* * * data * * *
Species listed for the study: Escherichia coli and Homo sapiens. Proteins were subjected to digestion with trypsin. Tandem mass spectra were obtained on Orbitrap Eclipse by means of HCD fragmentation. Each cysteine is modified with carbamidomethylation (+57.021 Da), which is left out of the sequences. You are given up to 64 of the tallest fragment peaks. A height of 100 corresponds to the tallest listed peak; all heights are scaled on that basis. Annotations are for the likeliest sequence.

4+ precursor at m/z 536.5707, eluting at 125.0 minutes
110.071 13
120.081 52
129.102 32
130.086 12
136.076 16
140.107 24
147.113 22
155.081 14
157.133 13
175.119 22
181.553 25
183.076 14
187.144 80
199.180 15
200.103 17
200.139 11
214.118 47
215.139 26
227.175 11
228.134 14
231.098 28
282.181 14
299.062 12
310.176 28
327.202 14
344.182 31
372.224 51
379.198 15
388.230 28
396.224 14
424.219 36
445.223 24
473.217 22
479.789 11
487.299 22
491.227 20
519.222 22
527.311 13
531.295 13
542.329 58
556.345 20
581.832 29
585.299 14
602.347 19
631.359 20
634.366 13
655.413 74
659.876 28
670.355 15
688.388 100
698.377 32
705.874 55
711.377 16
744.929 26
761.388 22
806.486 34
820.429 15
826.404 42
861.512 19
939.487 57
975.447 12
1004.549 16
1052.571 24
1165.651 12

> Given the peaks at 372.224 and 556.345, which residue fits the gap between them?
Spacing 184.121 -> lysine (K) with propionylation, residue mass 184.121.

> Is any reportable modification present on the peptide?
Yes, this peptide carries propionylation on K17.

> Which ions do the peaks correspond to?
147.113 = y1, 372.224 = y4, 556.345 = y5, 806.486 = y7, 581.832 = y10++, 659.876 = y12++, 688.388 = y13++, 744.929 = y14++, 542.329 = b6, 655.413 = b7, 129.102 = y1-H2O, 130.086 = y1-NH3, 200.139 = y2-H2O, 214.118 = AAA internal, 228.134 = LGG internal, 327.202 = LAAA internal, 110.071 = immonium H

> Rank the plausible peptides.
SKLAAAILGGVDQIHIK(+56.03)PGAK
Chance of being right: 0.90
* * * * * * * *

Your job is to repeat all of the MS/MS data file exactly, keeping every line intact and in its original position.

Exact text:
Species listed for the study: Escherichia coli and Homo sapiens. Proteins were subjected to digestion with trypsin. Tandem mass spectra were obtained on Orbitrap Eclipse by means of HCD fragmentation. Each cysteine is modified with carbamidomethylation (+57.021 Da), which is left out of the sequences. You are given up to 64 of the tallest fragment peaks. A height of 100 corresponds to the tallest listed peak; all heights are scaled on that basis. Annotations are for the likeliest sequence.

4+ precursor at m/z 536.5707, eluting at 125.0 minutes
110.071 13
120.081 52
129.102 32
130.086 12
136.076 16
140.107 24
147.113 22
155.081 14
157.133 13
175.119 22
181.553 25
183.076 14
187.144 80
199.180 15
200.103 17
200.139 11
214.118 47
215.139 26
227.175 11
228.134 14
231.098 28
282.181 14
299.062 12
310.176 28
327.202 14
344.182 31
372.224 51
379.198 15
388.230 28
396.224 14
424.219 36
445.223 24
473.217 22
479.789 11
487.299 22
491.227 20
519.222 22
527.311 13
531.295 13
542.329 58
556.345 20
581.832 29
585.299 14
602.347 19
631.359 20
634.366 13
655.413 74
659.876 28
670.355 15
688.388 100
698.377 32
705.874 55
711.377 16
744.929 26
761.388 22
806.486 34
820.429 15
826.404 42
861.512 19
939.487 57
975.447 12
1004.549 16
1052.571 24
1165.651 12

> Given the peaks at 372.224 and 556.345, which residue fits the gap between them?
Spacing 184.121 -> lysine (K) with propionylation, residue mass 184.121.

> Is any reportable modification present on the peptide?
Yes, this peptide carries propionylation on K17.

> Which ions do the peaks correspond to?
147.113 = y1, 372.224 = y4, 556.345 = y5, 806.486 = y7, 581.832 = y10++, 659.876 = y12++, 688.388 = y13++, 744.929 = y14++, 542.329 = b6, 655.413 = b7, 129.102 = y1-H2O, 130.086 = y1-NH3, 200.139 = y2-H2O, 214.118 = AAA internal, 228.134 = LGG internal, 327.202 = LAAA internal, 110.071 = immonium H

> Rank the plausible peptides.
SKLAAAILGGVDQIHIK(+56.03)PGAK
Chance of being right: 0.90